Happily, once inside this spectacular architectural marvel, the production of Don Quichotte was similarly chockfull of awesome surprises and considerable beauty.

Palermo, to be sure, is one of Italy’s leading companies and they stake their reputation on a well-considered mix of tried and true stars, standard and adventurous repertoire. In this instance, they began by engaging the world-renowned director Laurent Pelly to work his magic with a lesser Massenet opus, one more famed in our imagination as the Cervantes source story than this diluted French opera rendition. As a piece of composition the work is curiously paced, at times rip-snorting, more often gently introspective as dictated by the librettist’s erratic choices of which iconic episodes to feature and, more telling, which to omit.

Mr. Pelly’s fertile imagination is fully engaged here, and he made me believe this is a more significant opera than it really is. His overall concept centers around the conceit that Massenet himself is onstage as the protagonist and he morphs into Quixote as he pens the work. He was ably supported by the ingenious scenery created by Barbara de Limburg Stirum. She featured heaping mounds of manuscripts that first formed a staircase of sorts to Dulcinée’s balcony, and later actually created the massive rolling hills of the countryside. Highly impressive and impressionistic, this proved a perfect complement to the score’s aural palette.

Pelly not only masterfully moved the large chorus through meaningful staged numbers, but maintained exceptional focus on the interaction of his principals. The fluidity of crowd scenes and the clarity of the story-telling were always infused with generous heart and good dramatic purpose. And wit. Let us not forget wit. To wit:

The famous “tilting at windmills” was arguably the visual highpoint of the night. First, a windmill blade flew in from on high, then another unfolded from it and in a twinkle there was a dazzling windmill in full rotation. But unlike, say, Man of La Mancha which relegates the actual battle to an offstage moment, Laurent and Barbara contrived a sensational visual effect, having Quixote first settle into what looks to be a rocky seat that is part of the landscape. But, whoa Nelly, this seat soon pokes forward from the hillside on a giant arm bearing our hero aloft toward the slicing blades. But that’s not yet all. It then begins a crazed dip-and-soar like the old Octopus ride at the county fair. It was so dazzling that it became a hard act to follow.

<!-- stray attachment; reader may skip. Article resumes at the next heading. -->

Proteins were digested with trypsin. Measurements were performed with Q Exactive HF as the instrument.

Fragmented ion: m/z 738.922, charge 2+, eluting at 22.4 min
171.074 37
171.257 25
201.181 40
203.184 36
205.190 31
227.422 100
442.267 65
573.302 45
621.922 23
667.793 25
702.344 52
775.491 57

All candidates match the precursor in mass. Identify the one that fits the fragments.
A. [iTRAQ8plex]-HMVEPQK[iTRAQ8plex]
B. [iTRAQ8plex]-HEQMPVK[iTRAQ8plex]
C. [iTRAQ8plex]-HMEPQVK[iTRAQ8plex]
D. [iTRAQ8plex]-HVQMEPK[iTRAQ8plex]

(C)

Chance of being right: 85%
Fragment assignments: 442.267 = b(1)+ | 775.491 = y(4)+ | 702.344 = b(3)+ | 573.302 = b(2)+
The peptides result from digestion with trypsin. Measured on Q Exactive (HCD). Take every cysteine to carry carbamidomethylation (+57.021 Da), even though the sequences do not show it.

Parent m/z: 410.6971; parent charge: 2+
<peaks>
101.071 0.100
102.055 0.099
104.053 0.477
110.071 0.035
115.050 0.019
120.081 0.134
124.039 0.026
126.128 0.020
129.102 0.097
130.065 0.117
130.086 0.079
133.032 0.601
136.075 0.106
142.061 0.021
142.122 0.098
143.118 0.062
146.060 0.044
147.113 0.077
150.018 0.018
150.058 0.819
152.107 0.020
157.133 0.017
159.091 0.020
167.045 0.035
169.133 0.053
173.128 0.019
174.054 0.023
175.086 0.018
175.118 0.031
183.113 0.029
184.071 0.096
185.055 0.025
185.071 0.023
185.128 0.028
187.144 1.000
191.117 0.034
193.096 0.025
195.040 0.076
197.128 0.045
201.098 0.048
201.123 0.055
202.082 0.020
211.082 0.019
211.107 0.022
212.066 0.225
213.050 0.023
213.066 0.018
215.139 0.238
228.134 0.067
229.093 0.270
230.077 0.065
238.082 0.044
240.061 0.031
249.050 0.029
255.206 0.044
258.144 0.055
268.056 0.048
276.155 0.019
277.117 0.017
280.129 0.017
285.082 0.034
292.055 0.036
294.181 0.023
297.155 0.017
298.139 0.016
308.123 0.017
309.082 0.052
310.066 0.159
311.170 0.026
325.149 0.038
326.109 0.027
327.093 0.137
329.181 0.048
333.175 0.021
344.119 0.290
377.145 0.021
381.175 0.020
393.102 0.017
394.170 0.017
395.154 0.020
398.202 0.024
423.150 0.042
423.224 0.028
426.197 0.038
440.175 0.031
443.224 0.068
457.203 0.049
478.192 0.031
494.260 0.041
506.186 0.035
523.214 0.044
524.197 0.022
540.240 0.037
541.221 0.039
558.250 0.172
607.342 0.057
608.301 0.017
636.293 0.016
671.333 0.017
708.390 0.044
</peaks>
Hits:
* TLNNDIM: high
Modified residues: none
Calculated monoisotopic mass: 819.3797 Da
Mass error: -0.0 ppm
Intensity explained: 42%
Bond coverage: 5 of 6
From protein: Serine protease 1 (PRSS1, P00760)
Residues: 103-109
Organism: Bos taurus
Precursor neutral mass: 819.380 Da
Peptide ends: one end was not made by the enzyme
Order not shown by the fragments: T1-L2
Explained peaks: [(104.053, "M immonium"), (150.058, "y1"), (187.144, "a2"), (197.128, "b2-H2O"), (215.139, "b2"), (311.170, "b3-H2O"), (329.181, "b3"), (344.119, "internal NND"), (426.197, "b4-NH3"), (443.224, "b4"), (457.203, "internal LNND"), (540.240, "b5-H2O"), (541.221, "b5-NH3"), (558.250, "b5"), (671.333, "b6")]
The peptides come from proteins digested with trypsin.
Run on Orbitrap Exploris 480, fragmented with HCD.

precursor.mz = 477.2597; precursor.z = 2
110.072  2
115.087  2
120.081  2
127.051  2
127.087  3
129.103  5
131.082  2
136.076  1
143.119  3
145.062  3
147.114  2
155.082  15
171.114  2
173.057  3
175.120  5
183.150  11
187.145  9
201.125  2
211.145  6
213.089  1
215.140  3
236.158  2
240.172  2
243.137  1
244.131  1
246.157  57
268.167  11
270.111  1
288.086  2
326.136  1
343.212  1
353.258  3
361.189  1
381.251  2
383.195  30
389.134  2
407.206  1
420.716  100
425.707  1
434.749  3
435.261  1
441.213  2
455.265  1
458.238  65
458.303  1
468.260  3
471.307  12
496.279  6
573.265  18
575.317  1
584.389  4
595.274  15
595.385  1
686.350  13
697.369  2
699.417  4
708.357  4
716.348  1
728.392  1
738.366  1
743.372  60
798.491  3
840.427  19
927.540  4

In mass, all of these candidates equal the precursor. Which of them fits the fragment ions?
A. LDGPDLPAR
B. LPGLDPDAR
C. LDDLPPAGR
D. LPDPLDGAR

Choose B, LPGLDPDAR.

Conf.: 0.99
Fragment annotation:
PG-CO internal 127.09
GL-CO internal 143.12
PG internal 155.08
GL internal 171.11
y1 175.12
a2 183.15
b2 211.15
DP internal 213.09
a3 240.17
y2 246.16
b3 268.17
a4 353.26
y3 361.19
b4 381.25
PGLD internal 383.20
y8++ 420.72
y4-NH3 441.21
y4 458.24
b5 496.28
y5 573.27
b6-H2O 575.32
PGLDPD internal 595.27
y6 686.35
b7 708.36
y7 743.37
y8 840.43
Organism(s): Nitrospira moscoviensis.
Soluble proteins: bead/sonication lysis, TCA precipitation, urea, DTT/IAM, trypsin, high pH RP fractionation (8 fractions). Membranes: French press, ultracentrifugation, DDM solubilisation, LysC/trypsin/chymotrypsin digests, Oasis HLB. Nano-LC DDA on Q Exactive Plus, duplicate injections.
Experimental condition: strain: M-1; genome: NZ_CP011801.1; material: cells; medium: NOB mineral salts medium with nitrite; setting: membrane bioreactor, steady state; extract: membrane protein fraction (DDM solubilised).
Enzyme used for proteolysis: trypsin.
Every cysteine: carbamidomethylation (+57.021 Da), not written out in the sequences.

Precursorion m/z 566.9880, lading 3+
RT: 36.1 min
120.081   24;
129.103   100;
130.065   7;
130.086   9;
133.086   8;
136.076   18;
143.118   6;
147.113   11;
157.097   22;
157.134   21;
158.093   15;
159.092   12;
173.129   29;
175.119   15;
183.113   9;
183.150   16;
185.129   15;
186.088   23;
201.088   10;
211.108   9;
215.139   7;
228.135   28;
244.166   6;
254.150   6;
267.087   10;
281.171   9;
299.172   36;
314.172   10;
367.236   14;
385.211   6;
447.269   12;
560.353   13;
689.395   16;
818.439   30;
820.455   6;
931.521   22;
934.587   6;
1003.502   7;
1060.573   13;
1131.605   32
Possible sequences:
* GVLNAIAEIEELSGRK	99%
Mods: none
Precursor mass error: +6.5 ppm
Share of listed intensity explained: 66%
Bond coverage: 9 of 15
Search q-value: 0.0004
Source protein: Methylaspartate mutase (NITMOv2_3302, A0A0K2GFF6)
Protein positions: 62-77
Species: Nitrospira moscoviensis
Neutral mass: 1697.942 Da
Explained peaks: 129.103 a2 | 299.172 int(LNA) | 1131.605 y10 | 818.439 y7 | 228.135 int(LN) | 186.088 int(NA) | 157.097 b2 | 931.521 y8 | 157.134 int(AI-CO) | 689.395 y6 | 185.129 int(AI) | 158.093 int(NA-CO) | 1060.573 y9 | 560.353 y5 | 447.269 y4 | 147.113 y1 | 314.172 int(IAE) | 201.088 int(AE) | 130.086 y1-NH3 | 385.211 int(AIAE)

TMassimo-Don-Quichotte-02.gifIrini Karaianni as Dulcinée and Ferruccio Furlanetto as Don Quichotte

But the team had more in store. Act IV featured an extensive terrace and staircase placed neatly atop the hillside of papers, and was fleshed out with other highly evocative images such as having Dulcinée dance with three men sporting tall, skinny horse head masks/hats. Not only powerful sexual imagery, but also a nice touch of spice to flavor the drawn out conflict in the scene. If I had one wish scenically, it would be that they not have taken time to close the curtain, remove the terrace and restore the hills to their previous unadorned state for Act V. It took the dramatic momentum away when the piece could least afford it, and visually it did not make any notable effect.

Oddly, the director has the leading man die standing up, albeit leaning, skewed at an angle, obviously braced somehow. He was beautifully lit in a pool of golden light (did I mention the excellent, ever shifting lighting was by Joel Adam?) but I wondered if the effect was worth the effort or worth the wait. This production was shared with Brussels’ Theatre Monnaie/DeMunt, and re-staged by Diane Chèvre-Clément. Should it be re-mounted, I might suggest they simply pull Quixote and Sancho in front of the act curtain seamlessly after Act IV, light them in isolation, and just let Act V continue the emotional momentum and limpid musical atmosphere.